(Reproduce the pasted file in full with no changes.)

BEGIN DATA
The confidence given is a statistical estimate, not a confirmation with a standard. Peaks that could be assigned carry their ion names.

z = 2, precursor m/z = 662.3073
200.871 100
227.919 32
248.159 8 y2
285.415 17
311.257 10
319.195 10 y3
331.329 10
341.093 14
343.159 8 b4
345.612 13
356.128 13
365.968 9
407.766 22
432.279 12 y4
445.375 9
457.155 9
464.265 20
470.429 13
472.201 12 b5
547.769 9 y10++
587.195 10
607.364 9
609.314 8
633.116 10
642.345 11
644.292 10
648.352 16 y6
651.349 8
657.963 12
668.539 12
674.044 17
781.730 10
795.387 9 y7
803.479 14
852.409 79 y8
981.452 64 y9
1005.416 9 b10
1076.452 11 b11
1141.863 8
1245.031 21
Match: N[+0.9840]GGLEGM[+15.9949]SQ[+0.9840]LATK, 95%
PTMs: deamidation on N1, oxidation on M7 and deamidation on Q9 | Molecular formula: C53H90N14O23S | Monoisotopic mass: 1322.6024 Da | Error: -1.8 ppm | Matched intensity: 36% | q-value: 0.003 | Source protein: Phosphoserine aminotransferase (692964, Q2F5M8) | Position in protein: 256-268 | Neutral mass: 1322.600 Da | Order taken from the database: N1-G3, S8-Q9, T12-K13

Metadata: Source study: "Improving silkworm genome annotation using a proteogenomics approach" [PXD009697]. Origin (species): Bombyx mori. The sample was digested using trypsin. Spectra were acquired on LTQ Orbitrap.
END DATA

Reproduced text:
The confidence given is a statistical estimate, not a confirmation with a standard. Peaks that could be assigned carry their ion names.

z = 2, precursor m/z = 662.3073
200.871 100
227.919 32
248.159 8 y2
285.415 17
311.257 10
319.195 10 y3
331.329 10
341.093 14
343.159 8 b4
345.612 13
356.128 13
365.968 9
407.766 22
432.279 12 y4
445.375 9
457.155 9
464.265 20
470.429 13
472.201 12 b5
547.769 9 y10++
587.195 10
607.364 9
609.314 8
633.116 10
642.345 11
644.292 10
648.352 16 y6
651.349 8
657.963 12
668.539 12
674.044 17
781.730 10
795.387 9 y7
803.479 14
852.409 79 y8
981.452 64 y9
1005.416 9 b10
1076.452 11 b11
1141.863 8
1245.031 21
Match: N[+0.9840]GGLEGM[+15.9949]SQ[+0.9840]LATK, 95%
PTMs: deamidation on N1, oxidation on M7 and deamidation on Q9 | Molecular formula: C53H90N14O23S | Monoisotopic mass: 1322.6024 Da | Error: -1.8 ppm | Matched intensity: 36% | q-value: 0.003 | Source protein: Phosphoserine aminotransferase (692964, Q2F5M8) | Position in protein: 256-268 | Neutral mass: 1322.600 Da | Order taken from the database: N1-G3, S8-Q9, T12-K13

Metadata: Source study: "Improving silkworm genome annotation using a proteogenomics approach" [PXD009697]. Origin (species): Bombyx mori. The sample was digested using trypsin. Spectra were acquired on LTQ Orbitrap.